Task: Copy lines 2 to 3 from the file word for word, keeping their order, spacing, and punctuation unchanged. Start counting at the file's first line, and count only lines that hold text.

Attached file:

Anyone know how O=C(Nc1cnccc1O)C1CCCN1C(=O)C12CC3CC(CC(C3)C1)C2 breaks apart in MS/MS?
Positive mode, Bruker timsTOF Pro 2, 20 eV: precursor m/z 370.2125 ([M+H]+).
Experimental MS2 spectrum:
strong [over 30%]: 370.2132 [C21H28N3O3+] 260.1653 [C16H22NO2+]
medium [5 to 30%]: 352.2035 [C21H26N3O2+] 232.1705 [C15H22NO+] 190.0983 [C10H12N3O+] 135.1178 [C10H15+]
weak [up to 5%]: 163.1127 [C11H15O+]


Positive mode, Bruker timsTOF Pro 2, 20 eV: precursor m/z 370.2125 ([M+H]+).
Experimental MS2 spectrum: